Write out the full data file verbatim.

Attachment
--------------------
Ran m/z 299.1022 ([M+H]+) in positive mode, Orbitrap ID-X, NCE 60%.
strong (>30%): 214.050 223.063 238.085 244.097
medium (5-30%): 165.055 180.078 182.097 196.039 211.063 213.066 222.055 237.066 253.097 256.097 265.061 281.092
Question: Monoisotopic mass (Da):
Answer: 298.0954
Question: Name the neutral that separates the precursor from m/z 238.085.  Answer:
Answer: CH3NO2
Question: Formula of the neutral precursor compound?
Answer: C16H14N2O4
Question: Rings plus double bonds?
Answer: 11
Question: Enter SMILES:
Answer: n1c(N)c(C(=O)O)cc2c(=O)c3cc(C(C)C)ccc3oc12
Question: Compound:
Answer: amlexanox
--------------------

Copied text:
Ran m/z 299.1022 ([M+H]+) in positive mode, Orbitrap ID-X, NCE 60%.
strong (>30%): 214.050 223.063 238.085 244.097
medium (5-30%): 165.055 180.078 182.097 196.039 211.063 213.066 222.055 237.066 253.097 256.097 265.061 281.092
Question: Monoisotopic mass (Da):
Answer: 298.0954
Question: Name the neutral that separates the precursor from m/z 238.085.  Answer:
Answer: CH3NO2
Question: Formula of the neutral precursor compound?
Answer: C16H14N2O4
Question: Rings plus double bonds?
Answer: 11
Question: Enter SMILES:
Answer: n1c(N)c(C(=O)O)cc2c(=O)c3cc(C(C)C)ccc3oc12
Question: Compound:
Answer: amlexanox